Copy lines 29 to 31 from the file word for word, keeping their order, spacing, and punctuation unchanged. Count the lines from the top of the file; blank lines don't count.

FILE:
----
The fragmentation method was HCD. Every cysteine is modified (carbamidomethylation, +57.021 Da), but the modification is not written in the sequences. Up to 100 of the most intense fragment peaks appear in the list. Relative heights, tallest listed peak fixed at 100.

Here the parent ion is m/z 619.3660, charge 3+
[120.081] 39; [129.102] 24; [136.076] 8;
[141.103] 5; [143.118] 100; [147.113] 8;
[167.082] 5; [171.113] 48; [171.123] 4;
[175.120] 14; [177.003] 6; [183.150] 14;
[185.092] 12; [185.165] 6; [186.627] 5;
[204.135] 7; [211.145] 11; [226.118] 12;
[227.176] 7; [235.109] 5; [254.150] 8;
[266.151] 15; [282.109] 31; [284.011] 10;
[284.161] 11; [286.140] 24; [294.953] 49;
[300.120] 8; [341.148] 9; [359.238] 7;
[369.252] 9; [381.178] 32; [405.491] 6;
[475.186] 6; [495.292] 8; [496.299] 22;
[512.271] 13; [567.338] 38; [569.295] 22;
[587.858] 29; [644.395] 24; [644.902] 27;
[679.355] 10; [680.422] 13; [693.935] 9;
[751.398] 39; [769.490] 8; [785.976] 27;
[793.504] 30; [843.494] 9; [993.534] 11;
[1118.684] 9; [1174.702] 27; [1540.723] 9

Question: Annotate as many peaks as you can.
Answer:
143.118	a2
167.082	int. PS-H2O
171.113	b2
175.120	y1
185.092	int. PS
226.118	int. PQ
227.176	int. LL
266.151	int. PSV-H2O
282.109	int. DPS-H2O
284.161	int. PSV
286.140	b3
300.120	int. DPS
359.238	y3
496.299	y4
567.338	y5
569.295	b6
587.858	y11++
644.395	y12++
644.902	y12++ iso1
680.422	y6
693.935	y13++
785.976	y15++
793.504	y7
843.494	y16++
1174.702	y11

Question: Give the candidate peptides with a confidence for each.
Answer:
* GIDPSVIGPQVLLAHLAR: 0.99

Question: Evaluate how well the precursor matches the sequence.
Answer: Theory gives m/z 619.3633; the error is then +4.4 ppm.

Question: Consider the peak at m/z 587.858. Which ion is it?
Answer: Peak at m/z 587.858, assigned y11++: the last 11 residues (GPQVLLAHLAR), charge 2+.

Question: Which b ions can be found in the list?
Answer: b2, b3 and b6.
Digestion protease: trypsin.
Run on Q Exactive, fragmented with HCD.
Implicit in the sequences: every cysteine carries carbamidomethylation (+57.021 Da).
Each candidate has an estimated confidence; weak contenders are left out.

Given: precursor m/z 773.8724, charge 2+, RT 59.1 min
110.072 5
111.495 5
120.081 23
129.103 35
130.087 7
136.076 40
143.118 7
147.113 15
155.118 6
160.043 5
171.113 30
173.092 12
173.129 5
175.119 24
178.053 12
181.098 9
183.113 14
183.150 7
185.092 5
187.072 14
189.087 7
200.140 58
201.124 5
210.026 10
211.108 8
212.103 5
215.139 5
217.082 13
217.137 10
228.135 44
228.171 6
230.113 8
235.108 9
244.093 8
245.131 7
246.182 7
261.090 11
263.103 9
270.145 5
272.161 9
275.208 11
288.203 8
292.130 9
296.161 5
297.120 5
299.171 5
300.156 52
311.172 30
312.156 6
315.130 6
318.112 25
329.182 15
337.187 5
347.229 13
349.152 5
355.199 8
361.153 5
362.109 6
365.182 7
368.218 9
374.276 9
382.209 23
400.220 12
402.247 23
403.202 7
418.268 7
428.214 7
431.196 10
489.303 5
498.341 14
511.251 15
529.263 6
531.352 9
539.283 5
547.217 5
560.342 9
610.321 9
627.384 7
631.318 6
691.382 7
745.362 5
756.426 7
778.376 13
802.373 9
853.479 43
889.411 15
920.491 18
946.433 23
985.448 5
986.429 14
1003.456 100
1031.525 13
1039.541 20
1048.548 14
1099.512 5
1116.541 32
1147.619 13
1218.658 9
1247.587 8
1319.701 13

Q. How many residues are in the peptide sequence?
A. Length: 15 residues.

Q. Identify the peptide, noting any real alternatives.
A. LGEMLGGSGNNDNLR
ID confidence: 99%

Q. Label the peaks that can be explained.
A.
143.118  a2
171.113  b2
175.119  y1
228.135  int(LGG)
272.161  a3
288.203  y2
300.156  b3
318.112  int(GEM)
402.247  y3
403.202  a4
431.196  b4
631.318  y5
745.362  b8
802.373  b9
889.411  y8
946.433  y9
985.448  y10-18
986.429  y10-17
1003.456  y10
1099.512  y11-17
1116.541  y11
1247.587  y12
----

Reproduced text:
227.176	int. LL
266.151	int. PSV-H2O
282.109	int. DPS-H2O